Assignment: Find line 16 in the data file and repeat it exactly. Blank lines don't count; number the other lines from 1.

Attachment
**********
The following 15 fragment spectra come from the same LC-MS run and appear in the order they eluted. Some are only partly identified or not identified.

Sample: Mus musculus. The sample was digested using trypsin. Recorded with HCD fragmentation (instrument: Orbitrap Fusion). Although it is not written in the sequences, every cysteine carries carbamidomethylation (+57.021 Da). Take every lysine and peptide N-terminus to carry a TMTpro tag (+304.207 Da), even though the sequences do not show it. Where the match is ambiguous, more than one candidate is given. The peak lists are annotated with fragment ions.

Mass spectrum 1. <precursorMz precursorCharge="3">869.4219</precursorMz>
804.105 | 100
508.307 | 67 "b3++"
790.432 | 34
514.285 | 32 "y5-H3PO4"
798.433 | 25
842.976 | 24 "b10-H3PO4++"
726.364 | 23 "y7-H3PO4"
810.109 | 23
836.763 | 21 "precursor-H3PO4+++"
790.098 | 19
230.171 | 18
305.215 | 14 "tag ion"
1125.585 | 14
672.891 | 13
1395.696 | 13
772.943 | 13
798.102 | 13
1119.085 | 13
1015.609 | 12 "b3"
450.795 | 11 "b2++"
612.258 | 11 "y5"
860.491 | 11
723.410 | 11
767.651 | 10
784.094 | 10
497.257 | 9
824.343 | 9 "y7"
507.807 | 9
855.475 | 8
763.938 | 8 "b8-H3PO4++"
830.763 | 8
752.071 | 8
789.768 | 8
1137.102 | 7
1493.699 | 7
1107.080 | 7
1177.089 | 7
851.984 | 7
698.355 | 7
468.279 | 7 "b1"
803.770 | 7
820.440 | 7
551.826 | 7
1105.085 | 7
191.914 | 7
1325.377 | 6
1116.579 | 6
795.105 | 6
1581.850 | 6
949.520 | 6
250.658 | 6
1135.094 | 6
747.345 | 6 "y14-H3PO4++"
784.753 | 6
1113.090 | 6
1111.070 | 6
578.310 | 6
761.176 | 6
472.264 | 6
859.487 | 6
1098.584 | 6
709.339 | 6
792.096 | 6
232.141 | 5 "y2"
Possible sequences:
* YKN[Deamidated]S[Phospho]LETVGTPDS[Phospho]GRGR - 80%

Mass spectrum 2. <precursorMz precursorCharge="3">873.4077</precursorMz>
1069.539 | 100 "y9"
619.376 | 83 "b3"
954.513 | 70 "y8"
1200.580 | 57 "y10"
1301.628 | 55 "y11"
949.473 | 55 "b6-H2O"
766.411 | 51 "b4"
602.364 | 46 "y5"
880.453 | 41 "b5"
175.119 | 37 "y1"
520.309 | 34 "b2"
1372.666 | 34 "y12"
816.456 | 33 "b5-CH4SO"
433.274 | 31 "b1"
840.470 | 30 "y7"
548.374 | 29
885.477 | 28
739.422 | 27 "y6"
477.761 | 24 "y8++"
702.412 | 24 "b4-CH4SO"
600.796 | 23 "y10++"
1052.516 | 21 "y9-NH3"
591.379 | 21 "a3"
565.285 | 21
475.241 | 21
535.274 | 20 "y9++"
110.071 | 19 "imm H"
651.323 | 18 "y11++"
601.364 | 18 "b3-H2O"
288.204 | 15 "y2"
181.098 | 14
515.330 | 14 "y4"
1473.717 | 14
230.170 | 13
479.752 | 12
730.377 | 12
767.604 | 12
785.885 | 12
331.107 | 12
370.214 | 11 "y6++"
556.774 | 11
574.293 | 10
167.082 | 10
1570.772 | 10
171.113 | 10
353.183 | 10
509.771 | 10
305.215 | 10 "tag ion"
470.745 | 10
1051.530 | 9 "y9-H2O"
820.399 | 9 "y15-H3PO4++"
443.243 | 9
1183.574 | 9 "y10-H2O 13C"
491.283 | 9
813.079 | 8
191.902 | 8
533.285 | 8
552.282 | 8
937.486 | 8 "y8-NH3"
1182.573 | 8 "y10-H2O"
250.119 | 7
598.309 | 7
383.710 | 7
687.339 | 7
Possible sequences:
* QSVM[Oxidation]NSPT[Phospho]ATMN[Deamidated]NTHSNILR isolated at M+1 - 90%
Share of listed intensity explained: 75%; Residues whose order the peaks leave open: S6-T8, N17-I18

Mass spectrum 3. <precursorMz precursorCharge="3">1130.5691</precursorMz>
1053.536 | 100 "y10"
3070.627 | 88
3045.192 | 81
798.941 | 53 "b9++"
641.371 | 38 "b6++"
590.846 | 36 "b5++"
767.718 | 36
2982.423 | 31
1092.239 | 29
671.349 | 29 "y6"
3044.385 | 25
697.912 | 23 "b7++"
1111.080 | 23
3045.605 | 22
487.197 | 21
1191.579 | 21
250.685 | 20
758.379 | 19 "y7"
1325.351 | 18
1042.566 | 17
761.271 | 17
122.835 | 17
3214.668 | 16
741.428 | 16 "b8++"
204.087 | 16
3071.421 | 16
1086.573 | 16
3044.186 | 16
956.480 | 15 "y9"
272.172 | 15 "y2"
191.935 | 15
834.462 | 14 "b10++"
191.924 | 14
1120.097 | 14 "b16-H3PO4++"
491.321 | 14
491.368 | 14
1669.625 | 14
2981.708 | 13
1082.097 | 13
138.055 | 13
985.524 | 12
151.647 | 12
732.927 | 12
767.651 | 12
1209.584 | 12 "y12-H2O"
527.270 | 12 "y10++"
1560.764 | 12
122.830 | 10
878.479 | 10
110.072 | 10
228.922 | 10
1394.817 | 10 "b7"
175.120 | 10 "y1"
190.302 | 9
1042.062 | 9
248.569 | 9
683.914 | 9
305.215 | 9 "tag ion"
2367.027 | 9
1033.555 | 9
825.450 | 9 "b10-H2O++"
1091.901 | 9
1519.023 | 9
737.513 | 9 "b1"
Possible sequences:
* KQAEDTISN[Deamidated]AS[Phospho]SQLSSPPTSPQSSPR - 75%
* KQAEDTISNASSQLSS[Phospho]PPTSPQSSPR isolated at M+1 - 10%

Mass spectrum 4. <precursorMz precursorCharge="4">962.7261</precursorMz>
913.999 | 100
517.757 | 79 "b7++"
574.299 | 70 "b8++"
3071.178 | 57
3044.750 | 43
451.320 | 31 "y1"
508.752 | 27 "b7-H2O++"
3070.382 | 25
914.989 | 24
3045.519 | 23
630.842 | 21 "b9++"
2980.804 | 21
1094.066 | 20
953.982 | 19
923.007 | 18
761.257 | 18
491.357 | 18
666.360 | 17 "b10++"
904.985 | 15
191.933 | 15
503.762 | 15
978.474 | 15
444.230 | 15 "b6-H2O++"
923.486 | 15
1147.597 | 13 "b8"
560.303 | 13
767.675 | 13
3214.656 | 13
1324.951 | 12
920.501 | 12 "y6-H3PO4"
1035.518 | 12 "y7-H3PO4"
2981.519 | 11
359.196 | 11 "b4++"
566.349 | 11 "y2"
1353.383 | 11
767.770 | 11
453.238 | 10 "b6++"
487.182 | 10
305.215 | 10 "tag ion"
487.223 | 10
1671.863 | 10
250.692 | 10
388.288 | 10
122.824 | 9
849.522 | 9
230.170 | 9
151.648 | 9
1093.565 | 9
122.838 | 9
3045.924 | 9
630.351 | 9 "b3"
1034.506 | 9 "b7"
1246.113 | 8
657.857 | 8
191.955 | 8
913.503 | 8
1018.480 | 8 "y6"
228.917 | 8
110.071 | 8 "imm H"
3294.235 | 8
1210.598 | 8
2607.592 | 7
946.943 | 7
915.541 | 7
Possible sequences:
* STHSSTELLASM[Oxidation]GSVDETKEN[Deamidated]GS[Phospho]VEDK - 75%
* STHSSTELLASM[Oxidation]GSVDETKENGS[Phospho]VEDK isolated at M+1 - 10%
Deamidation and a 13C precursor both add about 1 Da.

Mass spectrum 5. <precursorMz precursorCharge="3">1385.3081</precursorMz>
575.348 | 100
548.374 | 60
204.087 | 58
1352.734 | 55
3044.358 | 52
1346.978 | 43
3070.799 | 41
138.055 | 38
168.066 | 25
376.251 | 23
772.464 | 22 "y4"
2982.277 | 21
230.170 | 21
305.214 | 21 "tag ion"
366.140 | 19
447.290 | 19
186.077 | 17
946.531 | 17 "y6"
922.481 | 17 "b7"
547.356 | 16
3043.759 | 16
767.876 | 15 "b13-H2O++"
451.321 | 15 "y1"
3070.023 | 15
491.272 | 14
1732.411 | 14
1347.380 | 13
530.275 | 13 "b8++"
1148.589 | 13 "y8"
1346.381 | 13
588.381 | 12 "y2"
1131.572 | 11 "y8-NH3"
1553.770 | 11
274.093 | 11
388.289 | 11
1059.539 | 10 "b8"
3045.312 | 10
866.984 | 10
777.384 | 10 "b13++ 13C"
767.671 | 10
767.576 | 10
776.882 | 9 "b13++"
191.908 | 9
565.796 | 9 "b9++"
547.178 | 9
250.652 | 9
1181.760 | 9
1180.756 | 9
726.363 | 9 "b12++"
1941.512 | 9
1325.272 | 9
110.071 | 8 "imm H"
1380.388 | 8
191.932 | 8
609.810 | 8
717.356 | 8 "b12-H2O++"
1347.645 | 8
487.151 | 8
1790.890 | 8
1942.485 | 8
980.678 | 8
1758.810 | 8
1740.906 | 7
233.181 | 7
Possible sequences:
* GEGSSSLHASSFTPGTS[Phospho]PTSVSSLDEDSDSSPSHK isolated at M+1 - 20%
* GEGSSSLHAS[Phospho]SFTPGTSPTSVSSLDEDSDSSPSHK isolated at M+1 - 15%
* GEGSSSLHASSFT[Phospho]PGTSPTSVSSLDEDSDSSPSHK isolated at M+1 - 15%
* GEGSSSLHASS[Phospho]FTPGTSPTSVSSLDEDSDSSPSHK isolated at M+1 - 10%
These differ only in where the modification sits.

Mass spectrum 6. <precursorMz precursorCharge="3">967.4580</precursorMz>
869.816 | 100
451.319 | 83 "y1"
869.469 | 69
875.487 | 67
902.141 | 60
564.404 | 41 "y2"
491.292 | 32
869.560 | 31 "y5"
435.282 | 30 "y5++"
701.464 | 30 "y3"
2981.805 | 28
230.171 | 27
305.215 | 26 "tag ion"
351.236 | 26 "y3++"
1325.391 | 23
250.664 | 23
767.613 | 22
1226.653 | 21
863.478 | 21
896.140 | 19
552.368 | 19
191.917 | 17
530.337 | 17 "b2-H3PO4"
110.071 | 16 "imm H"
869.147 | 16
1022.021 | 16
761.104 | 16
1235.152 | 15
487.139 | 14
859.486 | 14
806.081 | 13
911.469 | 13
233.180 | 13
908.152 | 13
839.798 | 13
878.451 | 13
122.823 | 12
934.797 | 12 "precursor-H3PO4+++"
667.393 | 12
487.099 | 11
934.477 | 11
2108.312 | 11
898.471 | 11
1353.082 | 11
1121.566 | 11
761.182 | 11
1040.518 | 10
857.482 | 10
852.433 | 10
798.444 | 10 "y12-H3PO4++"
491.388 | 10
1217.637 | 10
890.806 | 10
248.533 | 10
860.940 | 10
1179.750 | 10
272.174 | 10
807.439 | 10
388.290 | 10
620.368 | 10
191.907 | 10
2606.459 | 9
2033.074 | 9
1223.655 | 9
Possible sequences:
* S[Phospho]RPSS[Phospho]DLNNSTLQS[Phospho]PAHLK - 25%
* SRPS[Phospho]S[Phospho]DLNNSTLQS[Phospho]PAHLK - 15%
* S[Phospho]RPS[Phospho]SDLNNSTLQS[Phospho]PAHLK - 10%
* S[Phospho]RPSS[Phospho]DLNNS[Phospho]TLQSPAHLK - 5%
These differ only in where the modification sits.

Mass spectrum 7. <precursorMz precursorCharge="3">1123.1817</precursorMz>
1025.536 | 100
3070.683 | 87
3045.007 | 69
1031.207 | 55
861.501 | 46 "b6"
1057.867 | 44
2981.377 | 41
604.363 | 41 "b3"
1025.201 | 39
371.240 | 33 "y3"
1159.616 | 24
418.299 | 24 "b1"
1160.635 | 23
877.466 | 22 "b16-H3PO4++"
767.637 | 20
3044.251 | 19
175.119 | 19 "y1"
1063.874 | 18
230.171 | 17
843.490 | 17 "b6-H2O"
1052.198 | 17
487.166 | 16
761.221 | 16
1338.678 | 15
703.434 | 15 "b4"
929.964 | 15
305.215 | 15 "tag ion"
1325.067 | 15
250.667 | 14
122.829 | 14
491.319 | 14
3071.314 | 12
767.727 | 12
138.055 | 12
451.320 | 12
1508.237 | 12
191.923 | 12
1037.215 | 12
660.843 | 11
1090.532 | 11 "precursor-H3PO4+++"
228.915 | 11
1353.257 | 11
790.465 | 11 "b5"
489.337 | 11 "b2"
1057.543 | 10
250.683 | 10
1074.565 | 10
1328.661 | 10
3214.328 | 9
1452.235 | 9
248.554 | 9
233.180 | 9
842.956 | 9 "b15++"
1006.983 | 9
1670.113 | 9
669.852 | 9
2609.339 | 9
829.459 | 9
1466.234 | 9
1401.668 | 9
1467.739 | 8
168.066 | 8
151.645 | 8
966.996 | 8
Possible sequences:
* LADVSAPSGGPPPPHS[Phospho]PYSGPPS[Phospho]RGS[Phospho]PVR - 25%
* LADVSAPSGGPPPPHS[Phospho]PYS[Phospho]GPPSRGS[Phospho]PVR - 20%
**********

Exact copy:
1125.585 | 14